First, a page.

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Pop-up books publisher

Waldo Hunt, a Los Angeles entrepreneur who ushered in the modern renaissance in pop-up books when he revived the art form in the U.S. in the 1960s, died Nov. 6 of congestive heart failure at a hospital in Porterville, Calif.

A career in books with seemingly magical movable parts was a detour for Mr. Hunt, who returned from World War II to open an advertising agency in Los Angeles. When he sold it to Compton, a bigger company in New York, he went along as part of the deal but became disenchanted with the work.

"I needed something that would be all mine," Hunt told the Los Angeles Times in 2002.

While strolling down Fifth Avenue, he became mesmerized by a children's pop-up book from the country then known as Czechoslovakia displayed in a toy store window.

The first golden age of movable books began in the late 1800s, when European publishers crafted elaborate books for children, and ended with the onset of World War I. With Mr. Hunt's epiphany, the second golden age was about to begin.

"I knew I'd found the magic key," Mr. Hunt said in the 2002 interview. "No one was doing pop-ups in this country. No one could afford to make them here. They had to be done by hand, and labor was too expensive."

He started another company, Graphics International, and produced a series of pop-up ads featuring zoo scenes as part of a magazine campaign for Wrigley's gum. Soon, his company was creating pop-up table decorations and greeting cards for Hallmark.

In 1965, Mr. Hunt got his big break in publishing from Bennett Cerf, then president of Random House. Hunt sold the book "Bennett Cerf's Pop-Up Riddles" to General Foods as a product promotion that could be obtained for a dollar and two Maxwell House coffee labels.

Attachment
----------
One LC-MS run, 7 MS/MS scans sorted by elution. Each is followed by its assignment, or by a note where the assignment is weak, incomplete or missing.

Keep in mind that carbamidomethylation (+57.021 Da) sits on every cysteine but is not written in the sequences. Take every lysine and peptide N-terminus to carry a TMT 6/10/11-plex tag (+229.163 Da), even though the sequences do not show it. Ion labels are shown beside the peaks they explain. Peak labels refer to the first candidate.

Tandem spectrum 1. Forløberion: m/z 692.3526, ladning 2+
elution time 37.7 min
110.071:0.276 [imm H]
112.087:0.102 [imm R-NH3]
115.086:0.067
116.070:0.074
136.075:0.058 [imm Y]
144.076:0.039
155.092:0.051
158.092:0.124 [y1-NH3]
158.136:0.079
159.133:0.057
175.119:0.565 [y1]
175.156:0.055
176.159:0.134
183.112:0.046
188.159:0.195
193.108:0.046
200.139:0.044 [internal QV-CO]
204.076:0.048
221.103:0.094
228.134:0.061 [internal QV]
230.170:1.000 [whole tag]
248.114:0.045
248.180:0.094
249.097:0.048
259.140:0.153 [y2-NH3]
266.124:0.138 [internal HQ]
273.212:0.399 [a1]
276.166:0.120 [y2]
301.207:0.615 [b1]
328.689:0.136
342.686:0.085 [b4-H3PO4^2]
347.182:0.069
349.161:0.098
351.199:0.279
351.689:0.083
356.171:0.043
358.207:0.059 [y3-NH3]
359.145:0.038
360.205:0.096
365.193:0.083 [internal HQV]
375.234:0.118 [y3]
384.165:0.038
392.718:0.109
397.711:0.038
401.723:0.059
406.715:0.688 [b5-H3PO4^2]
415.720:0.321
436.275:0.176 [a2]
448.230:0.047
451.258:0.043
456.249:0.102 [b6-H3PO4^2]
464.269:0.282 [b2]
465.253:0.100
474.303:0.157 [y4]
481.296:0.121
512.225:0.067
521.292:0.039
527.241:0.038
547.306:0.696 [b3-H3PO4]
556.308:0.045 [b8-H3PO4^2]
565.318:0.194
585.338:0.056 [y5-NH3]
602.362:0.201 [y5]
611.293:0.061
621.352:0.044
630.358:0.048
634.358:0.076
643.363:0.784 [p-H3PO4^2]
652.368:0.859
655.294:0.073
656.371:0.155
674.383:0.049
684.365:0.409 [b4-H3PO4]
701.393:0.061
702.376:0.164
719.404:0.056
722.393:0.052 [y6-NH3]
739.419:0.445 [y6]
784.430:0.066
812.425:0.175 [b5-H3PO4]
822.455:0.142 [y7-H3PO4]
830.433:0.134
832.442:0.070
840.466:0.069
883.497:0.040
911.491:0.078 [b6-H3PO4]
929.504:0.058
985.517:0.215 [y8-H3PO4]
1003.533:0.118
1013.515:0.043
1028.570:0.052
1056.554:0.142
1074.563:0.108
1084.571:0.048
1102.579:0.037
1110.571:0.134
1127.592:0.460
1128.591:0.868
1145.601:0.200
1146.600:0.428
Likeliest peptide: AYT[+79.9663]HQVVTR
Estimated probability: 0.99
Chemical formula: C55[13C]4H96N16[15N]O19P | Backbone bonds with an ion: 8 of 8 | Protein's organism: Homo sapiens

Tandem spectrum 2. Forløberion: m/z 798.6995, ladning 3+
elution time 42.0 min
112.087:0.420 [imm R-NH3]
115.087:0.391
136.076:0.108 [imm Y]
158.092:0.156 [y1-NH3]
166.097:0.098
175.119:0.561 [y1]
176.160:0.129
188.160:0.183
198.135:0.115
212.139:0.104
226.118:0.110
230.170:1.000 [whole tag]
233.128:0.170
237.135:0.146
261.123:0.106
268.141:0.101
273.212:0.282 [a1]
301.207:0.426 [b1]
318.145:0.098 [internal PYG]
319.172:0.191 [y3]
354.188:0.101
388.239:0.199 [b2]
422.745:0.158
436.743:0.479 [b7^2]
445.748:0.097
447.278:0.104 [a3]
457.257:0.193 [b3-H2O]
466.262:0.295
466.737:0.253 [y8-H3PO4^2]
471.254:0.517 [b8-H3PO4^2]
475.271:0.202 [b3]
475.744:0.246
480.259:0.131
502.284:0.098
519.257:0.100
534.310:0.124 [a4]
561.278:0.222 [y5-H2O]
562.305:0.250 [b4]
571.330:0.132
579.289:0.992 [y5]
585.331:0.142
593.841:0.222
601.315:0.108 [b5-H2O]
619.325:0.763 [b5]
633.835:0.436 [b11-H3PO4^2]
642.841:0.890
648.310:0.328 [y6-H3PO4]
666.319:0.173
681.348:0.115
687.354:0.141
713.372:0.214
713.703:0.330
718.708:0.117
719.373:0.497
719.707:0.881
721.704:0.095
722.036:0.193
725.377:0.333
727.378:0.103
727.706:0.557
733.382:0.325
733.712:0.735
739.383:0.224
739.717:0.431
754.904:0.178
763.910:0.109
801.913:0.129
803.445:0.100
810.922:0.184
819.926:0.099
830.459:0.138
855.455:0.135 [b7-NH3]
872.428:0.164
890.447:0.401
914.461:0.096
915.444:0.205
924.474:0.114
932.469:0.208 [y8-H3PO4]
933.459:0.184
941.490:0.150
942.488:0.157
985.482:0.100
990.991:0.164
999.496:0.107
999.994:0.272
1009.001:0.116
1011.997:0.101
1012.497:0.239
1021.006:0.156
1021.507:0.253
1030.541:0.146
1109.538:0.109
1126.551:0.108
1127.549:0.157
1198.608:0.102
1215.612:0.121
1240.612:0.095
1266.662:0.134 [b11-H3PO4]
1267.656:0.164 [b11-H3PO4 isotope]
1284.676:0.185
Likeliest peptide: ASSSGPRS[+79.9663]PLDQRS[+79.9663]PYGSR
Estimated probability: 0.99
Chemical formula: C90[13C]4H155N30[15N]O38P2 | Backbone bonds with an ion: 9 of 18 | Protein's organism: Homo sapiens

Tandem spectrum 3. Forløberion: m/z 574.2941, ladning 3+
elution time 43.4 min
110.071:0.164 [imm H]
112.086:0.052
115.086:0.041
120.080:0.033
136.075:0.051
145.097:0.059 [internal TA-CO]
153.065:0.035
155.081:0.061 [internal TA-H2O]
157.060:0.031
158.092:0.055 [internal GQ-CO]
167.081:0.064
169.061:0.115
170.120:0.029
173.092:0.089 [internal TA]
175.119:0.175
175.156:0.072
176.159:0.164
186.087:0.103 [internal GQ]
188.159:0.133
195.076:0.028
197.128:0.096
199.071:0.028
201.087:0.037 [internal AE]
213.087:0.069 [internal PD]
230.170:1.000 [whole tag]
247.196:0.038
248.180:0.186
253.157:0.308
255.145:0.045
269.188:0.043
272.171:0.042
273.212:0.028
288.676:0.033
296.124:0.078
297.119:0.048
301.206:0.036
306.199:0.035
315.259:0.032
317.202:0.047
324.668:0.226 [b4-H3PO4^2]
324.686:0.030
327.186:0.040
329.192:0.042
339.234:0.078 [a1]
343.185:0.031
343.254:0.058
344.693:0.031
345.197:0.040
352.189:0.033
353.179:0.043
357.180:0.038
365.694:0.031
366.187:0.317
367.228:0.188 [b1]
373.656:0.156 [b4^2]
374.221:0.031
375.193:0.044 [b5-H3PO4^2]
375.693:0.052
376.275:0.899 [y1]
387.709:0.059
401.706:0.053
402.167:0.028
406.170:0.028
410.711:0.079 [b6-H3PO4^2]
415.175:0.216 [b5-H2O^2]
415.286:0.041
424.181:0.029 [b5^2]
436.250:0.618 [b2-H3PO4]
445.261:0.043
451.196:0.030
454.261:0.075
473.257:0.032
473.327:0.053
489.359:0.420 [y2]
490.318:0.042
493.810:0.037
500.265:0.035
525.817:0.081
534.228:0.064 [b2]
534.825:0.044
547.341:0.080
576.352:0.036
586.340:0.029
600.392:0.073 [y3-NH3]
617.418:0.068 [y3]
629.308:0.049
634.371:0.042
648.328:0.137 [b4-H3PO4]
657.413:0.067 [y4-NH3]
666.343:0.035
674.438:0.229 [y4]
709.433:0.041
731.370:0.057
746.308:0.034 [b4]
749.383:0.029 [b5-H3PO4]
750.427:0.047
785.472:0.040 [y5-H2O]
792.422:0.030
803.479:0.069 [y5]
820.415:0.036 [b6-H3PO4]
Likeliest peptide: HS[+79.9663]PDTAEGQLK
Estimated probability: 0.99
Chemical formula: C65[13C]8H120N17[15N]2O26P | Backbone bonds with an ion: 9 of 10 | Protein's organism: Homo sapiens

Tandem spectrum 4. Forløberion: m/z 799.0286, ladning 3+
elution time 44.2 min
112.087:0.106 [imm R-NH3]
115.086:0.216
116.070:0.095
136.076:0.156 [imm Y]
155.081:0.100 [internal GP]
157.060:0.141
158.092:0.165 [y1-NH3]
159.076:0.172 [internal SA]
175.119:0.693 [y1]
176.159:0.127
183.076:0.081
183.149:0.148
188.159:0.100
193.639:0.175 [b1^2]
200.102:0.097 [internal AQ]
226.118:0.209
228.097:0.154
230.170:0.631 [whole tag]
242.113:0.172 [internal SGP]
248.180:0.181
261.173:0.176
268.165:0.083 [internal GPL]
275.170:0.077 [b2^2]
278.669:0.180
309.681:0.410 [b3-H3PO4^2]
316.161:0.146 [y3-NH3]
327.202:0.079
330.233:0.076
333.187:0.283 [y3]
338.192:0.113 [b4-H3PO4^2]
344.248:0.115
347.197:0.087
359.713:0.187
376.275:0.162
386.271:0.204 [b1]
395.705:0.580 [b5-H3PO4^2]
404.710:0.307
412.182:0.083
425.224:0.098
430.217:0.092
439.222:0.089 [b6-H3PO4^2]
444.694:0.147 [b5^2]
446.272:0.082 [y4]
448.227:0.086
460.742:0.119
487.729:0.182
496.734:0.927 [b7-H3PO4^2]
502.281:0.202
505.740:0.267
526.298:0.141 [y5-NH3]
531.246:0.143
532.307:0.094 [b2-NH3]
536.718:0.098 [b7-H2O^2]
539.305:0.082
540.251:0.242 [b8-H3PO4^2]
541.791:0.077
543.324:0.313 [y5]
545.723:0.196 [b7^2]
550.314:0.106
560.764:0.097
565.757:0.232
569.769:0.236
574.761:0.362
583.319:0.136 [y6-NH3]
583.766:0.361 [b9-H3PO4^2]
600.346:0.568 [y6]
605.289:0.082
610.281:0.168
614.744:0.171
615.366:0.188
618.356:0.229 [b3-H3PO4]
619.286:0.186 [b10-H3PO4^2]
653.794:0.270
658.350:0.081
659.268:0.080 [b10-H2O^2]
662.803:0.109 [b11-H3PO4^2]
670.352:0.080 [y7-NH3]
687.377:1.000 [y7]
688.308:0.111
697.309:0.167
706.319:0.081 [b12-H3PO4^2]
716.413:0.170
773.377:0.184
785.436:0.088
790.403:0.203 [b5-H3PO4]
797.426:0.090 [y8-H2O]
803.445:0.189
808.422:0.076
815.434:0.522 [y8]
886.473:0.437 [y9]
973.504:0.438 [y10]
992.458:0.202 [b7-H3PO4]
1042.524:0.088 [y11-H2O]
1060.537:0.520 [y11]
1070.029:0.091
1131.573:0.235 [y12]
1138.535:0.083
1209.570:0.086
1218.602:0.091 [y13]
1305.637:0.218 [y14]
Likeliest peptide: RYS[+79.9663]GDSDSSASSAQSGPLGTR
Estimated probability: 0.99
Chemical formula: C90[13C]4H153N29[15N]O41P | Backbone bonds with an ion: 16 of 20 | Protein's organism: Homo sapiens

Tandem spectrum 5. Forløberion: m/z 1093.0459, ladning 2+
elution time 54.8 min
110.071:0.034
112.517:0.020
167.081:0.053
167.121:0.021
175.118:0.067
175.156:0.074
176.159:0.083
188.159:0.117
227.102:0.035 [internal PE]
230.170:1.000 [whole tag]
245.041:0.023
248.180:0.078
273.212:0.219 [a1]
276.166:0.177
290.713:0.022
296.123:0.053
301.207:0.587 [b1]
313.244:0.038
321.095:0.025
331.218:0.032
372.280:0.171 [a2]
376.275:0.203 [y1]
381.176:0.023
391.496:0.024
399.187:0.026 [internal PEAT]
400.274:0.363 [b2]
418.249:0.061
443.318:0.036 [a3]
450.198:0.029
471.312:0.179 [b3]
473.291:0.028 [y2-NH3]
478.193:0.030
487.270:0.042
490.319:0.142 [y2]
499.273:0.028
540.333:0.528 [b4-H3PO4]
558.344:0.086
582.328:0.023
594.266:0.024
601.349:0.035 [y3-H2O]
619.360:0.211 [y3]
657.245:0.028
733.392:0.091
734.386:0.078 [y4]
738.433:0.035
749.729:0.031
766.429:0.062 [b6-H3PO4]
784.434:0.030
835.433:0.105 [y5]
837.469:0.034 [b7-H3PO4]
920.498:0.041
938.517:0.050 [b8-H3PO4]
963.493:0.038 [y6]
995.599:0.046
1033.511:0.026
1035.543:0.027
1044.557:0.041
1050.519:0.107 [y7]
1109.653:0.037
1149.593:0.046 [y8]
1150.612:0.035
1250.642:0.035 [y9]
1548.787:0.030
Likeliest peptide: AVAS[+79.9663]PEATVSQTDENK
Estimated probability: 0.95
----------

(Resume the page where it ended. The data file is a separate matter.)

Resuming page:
Within two years, Mr. Hunt had 30 pop-up titles, mostly aimed at children, in production for Random House, he later said.

After Hallmark bought Graphics International in the late 1960s, Mr. Hunt returned to Los Angeles and founded what became known as Intervisual Books to package and produce pop-ups, or movable books.


Wife, collaborator of artist Christo

Jeanne-Claude, 74, the flame-haired wife and collaborator of the environmental artist Christo, who was her husband's valiant defender and handled the complex fund raising for their enormous fabric artworks, died Wednesday at a New York hospital after a brain aneurysm.

Like her husband, Jeanne-Claude used only her first name. Since 1994, she had received equal billing with her husband for the creations, including the wrapping of Berlin's Reichstag building in silver fabric in 1995 and the construction of 7,500 gates with orange material in New York's Central Park in 2005.

The Christos, as they were often called, accepted no corporate or governmental support for their artworks. They often persevered for years in seemingly hopeless battles against bureaucratic opposition, which made the fiery Jeanne-Claude even more determined. They first proposed their Central Park gates in 1979 and were turned down for more than 20 years.

The couple gained worldwide fame in the early 1970s by hanging a 400-yard nylon curtain across a Colorado valley. In 1976, they built a the 24-mile-long "Running Fence," a fluttering fabric construction that appeared to flow across California hillsides until it disappeared into the sea.

In 1983, Christo placed bright pink material around 11 islands in Miami's Biscayne Bay. Two years later, he wrapped the Pont Neuf bridge in Paris with gold material. One of Christo's most imaginative triumphs came in 1991, when more than 3,000 umbrellas - each 19 feet high - were installed in Japan and California and opened at the same time.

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